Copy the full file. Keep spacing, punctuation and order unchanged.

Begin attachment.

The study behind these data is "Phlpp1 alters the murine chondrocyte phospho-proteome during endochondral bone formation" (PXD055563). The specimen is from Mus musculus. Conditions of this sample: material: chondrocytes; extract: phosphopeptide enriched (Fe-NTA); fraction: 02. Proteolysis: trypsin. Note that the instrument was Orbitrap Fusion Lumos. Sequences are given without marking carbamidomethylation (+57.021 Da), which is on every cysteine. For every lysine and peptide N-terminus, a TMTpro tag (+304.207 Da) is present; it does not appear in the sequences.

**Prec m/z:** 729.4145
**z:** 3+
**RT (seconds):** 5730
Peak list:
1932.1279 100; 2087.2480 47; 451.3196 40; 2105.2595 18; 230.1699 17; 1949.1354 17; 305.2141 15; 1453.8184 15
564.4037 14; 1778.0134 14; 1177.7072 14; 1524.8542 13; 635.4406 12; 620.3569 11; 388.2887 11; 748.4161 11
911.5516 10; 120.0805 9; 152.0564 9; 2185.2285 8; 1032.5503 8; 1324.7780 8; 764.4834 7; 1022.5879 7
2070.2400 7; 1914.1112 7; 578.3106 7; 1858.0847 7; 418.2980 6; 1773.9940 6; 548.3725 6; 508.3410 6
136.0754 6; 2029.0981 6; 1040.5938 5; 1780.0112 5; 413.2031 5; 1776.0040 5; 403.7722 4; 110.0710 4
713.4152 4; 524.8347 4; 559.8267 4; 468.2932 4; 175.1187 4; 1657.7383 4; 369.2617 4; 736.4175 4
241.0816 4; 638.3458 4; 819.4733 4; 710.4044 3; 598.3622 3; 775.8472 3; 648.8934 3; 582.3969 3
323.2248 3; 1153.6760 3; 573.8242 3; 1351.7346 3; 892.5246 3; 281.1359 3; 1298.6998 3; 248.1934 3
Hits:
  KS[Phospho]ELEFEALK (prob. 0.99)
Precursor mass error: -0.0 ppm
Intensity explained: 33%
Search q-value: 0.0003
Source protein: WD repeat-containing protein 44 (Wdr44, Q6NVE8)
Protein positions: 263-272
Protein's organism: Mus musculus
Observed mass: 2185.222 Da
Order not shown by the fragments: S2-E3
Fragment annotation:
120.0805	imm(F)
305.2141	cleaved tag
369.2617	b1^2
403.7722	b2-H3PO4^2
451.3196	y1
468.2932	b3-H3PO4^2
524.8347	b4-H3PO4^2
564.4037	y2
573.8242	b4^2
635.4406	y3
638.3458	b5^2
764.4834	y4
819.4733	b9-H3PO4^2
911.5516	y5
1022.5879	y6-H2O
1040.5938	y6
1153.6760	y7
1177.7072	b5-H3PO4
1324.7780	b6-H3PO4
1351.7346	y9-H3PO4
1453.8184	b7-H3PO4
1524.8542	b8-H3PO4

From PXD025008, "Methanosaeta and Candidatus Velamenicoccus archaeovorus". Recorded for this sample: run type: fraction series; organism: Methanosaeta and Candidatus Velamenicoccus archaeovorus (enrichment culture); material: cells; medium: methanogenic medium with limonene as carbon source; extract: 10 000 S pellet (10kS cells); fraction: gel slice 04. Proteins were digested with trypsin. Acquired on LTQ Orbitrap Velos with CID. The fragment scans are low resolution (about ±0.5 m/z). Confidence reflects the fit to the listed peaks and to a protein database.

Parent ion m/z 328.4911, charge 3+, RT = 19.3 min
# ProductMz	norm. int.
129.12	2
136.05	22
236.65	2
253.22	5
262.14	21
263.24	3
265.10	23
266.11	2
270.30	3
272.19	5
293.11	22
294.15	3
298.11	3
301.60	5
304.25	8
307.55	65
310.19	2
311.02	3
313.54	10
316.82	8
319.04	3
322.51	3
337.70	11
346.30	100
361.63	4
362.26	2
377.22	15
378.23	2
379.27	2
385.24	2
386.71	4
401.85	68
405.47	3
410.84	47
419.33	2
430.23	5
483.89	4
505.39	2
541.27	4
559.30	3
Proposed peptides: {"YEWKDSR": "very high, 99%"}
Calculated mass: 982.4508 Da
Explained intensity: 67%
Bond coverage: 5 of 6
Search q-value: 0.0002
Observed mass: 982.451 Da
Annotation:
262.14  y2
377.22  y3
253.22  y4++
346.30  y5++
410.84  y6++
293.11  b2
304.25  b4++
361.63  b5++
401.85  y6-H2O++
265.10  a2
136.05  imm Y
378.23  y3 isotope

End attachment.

The study behind these data is "Phlpp1 alters the murine chondrocyte phospho-proteome during endochondral bone formation" (PXD055563). The specimen is from Mus musculus. Conditions of this sample: material: chondrocytes; extract: phosphopeptide enriched (Fe-NTA); fraction: 02. Proteolysis: trypsin. Note that the instrument was Orbitrap Fusion Lumos. Sequences are given without marking carbamidomethylation (+57.021 Da), which is on every cysteine. For every lysine and peptide N-terminus, a TMTpro tag (+304.207 Da) is present; it does not appear in the sequences.

**Prec m/z:** 729.4145
**z:** 3+
**RT (seconds):** 5730
Peak list:
1932.1279 100; 2087.2480 47; 451.3196 40; 2105.2595 18; 230.1699 17; 1949.1354 17; 305.2141 15; 1453.8184 15
564.4037 14; 1778.0134 14; 1177.7072 14; 1524.8542 13; 635.4406 12; 620.3569 11; 388.2887 11; 748.4161 11
911.5516 10; 120.0805 9; 152.0564 9; 2185.2285 8; 1032.5503 8; 1324.7780 8; 764.4834 7; 1022.5879 7
2070.2400 7; 1914.1112 7; 578.3106 7; 1858.0847 7; 418.2980 6; 1773.9940 6; 548.3725 6; 508.3410 6
136.0754 6; 2029.0981 6; 1040.5938 5; 1780.0112 5; 413.2031 5; 1776.0040 5; 403.7722 4; 110.0710 4
713.4152 4; 524.8347 4; 559.8267 4; 468.2932 4; 175.1187 4; 1657.7383 4; 369.2617 4; 736.4175 4
241.0816 4; 638.3458 4; 819.4733 4; 710.4044 3; 598.3622 3; 775.8472 3; 648.8934 3; 582.3969 3
323.2248 3; 1153.6760 3; 573.8242 3; 1351.7346 3; 892.5246 3; 281.1359 3; 1298.6998 3; 248.1934 3
Hits:
  KS[Phospho]ELEFEALK (prob. 0.99)
Precursor mass error: -0.0 ppm
Intensity explained: 33%
Search q-value: 0.0003
Source protein: WD repeat-containing protein 44 (Wdr44, Q6NVE8)
Protein positions: 263-272
Protein's organism: Mus musculus
Observed mass: 2185.222 Da
Order not shown by the fragments: S2-E3
Fragment annotation:
120.0805	imm(F)
305.2141	cleaved tag
369.2617	b1^2
403.7722	b2-H3PO4^2
451.3196	y1
468.2932	b3-H3PO4^2
524.8347	b4-H3PO4^2
564.4037	y2
573.8242	b4^2
635.4406	y3
638.3458	b5^2
764.4834	y4
819.4733	b9-H3PO4^2
911.5516	y5
1022.5879	y6-H2O
1040.5938	y6
1153.6760	y7
1177.7072	b5-H3PO4
1324.7780	b6-H3PO4
1351.7346	y9-H3PO4
1453.8184	b7-H3PO4
1524.8542	b8-H3PO4

From PXD025008, "Methanosaeta and Candidatus Velamenicoccus archaeovorus". Recorded for this sample: run type: fraction series; organism: Methanosaeta and Candidatus Velamenicoccus archaeovorus (enrichment culture); material: cells; medium: methanogenic medium with limonene as carbon source; extract: 10 000 S pellet (10kS cells); fraction: gel slice 04. Proteins were digested with trypsin. Acquired on LTQ Orbitrap Velos with CID. The fragment scans are low resolution (about ±0.5 m/z). Confidence reflects the fit to the listed peaks and to a protein database.

Parent ion m/z 328.4911, charge 3+, RT = 19.3 min
# ProductMz	norm. int.
129.12	2
136.05	22
236.65	2
253.22	5
262.14	21
263.24	3
265.10	23
266.11	2
270.30	3
272.19	5
293.11	22
294.15	3
298.11	3
301.60	5
304.25	8
307.55	65
310.19	2
311.02	3
313.54	10
316.82	8
319.04	3
322.51	3
337.70	11
346.30	100
361.63	4
362.26	2
377.22	15
378.23	2
379.27	2
385.24	2
386.71	4
401.85	68
405.47	3
410.84	47
419.33	2
430.23	5
483.89	4
505.39	2
541.27	4
559.30	3
Proposed peptides: {"YEWKDSR": "very high, 99%"}
Calculated mass: 982.4508 Da
Explained intensity: 67%
Bond coverage: 5 of 6
Search q-value: 0.0002
Observed mass: 982.451 Da
Annotation:
262.14  y2
377.22  y3
253.22  y4++
346.30  y5++
410.84  y6++
293.11  b2
304.25  b4++
361.63  b5++
401.85  y6-H2O++
265.10  a2
136.05  imm Y
378.23  y3 isotope